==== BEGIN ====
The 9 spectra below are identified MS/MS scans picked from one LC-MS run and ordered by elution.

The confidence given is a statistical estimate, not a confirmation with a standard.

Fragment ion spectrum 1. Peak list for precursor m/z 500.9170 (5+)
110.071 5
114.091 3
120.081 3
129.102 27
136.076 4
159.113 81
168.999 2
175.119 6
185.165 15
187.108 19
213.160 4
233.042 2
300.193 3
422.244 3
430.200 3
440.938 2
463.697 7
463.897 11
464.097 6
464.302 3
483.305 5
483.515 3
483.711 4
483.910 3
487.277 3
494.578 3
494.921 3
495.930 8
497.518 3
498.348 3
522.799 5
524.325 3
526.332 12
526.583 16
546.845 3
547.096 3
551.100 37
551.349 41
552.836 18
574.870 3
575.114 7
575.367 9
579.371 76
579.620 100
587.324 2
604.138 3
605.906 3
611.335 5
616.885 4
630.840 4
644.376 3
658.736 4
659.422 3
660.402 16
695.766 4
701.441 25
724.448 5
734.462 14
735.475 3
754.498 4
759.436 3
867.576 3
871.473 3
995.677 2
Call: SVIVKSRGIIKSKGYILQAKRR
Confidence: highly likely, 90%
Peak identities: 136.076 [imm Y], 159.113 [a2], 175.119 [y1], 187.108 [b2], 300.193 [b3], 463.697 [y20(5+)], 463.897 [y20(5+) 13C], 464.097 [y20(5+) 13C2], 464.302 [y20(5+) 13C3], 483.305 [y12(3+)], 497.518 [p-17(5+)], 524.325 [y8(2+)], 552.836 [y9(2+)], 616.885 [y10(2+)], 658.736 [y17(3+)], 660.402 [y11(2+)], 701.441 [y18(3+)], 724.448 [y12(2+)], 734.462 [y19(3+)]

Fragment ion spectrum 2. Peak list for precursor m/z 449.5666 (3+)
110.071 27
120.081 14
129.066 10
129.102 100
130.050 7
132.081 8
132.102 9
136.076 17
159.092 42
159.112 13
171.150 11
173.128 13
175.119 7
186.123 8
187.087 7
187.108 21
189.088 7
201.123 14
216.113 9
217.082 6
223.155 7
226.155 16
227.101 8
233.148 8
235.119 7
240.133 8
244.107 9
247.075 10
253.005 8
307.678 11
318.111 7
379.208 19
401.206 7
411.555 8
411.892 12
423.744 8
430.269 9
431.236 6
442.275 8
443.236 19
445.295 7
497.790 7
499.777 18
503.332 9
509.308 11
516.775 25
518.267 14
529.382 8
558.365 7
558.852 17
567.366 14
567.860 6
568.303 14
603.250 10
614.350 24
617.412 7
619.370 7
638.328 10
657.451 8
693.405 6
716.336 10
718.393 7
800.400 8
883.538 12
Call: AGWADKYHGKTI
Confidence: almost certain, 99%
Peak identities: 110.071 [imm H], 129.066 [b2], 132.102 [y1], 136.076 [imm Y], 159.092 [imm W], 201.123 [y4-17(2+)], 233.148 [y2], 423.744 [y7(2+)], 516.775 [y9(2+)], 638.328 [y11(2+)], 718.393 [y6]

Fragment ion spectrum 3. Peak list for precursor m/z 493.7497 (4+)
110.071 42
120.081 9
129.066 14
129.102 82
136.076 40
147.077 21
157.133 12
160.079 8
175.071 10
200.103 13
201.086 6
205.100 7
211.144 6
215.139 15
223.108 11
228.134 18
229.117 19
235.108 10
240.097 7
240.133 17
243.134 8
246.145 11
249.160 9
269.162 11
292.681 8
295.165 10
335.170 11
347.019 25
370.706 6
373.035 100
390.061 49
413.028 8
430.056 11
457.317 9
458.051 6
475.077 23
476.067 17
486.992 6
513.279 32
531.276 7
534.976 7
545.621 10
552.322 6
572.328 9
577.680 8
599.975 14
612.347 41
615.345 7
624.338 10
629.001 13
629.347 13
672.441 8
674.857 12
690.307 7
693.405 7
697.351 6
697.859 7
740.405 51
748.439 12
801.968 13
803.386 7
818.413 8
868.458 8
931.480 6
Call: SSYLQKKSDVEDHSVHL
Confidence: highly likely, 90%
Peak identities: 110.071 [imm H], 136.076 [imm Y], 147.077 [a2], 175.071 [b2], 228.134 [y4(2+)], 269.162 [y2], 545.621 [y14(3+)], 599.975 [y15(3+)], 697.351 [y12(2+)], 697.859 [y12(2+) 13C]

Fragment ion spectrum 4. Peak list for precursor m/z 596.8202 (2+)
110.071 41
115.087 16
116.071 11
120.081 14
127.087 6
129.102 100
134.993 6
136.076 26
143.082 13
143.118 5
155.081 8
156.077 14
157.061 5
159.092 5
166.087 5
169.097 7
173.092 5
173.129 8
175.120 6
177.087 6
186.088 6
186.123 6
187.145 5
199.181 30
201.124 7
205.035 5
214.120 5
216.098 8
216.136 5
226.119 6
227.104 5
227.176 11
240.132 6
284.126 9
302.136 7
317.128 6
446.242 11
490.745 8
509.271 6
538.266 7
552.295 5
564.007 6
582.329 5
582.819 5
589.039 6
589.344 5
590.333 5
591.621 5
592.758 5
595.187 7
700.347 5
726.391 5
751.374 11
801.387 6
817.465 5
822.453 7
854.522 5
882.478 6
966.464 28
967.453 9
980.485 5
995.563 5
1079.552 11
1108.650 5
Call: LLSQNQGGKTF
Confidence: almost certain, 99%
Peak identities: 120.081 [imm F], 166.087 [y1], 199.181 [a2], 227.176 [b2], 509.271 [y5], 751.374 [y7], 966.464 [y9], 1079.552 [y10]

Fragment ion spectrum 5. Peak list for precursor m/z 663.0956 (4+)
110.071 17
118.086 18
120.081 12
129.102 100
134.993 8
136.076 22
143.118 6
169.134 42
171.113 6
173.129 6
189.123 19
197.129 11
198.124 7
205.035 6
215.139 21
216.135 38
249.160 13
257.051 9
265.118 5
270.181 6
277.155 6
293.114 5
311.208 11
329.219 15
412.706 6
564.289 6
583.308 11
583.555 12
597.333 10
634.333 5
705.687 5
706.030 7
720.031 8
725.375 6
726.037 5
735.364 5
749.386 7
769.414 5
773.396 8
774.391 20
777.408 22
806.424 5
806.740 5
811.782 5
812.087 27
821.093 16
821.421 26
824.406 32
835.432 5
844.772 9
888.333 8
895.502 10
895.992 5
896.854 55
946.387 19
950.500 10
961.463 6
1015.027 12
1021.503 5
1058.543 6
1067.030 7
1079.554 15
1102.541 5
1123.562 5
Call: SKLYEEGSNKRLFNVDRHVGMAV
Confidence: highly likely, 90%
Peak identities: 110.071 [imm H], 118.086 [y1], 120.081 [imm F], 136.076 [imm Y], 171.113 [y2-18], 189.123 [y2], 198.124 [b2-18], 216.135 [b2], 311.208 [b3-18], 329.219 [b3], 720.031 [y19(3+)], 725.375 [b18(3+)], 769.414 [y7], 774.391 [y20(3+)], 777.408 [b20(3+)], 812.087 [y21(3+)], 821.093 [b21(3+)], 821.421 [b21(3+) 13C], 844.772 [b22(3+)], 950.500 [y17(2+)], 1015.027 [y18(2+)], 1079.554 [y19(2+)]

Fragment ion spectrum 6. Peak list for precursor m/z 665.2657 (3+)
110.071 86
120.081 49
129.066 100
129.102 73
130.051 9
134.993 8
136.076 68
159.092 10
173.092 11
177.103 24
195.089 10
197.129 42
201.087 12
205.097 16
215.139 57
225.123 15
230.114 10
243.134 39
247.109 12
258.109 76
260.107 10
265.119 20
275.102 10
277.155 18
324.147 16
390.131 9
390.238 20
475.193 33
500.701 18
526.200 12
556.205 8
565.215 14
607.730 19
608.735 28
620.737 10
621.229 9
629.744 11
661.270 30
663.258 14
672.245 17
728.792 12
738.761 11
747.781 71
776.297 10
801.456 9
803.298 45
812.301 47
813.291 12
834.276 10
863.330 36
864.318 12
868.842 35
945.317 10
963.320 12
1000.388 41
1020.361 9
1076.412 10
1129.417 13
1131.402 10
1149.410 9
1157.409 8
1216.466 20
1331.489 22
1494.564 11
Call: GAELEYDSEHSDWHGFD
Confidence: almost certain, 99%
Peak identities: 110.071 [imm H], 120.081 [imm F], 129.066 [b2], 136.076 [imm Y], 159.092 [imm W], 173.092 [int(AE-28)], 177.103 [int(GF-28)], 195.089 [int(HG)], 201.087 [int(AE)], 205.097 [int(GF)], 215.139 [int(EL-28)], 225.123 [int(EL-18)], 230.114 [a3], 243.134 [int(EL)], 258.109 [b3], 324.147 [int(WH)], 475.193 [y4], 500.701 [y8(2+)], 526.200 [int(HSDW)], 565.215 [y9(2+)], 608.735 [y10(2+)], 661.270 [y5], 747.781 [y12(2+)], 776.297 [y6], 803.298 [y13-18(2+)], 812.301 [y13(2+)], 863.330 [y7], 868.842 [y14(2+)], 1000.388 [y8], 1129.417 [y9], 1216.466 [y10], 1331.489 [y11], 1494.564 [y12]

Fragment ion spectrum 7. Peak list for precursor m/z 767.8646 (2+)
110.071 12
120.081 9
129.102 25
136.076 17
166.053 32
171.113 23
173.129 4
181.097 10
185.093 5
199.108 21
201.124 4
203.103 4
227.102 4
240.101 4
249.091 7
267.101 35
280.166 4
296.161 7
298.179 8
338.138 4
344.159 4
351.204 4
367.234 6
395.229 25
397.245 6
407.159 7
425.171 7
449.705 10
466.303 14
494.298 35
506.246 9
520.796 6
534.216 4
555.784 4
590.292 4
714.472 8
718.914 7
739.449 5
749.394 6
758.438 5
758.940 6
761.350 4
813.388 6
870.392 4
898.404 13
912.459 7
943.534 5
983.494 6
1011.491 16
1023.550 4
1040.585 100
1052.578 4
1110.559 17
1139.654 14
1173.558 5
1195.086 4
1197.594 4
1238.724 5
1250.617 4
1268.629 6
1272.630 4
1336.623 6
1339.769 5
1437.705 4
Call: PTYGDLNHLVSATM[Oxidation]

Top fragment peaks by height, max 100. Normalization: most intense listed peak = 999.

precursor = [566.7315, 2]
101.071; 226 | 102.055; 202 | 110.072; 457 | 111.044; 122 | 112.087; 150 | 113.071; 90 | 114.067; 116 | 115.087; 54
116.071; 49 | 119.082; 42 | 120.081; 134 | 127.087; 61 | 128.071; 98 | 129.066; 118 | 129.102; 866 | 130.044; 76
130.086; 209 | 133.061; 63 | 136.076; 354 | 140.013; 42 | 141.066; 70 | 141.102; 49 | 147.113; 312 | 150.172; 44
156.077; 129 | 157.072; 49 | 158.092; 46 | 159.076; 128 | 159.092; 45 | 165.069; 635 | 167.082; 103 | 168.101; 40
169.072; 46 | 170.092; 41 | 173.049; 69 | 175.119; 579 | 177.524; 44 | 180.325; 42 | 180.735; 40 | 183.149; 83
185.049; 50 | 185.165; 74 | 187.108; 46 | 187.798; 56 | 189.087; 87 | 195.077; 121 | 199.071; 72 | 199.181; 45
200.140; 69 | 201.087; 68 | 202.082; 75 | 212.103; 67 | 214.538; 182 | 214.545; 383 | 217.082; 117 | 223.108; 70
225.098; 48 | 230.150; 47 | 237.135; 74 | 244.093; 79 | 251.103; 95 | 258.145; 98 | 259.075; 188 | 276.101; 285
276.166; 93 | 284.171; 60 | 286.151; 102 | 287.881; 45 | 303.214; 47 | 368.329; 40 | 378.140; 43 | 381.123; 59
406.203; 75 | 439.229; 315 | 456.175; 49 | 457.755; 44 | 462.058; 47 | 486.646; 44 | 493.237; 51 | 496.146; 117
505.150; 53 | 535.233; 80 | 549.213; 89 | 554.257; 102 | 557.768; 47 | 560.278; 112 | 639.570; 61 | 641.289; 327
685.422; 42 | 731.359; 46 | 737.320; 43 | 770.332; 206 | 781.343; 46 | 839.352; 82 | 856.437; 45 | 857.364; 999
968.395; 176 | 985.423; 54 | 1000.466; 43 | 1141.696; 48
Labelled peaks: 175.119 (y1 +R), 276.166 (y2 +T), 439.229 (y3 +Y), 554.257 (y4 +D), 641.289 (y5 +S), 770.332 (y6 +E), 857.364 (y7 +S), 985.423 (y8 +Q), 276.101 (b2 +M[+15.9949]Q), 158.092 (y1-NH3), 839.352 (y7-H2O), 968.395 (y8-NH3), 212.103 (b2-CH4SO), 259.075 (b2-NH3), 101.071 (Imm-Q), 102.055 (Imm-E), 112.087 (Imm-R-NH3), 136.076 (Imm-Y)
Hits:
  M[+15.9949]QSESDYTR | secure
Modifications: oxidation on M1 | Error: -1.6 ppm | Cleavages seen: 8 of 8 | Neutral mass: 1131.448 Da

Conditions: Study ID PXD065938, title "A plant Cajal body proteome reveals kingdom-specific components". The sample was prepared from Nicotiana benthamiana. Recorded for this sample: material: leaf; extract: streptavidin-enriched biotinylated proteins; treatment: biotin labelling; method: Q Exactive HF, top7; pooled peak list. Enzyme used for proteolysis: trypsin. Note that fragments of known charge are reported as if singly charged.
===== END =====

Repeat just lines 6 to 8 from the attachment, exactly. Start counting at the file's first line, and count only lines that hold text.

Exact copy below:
120.081 3
129.102 27
136.076 4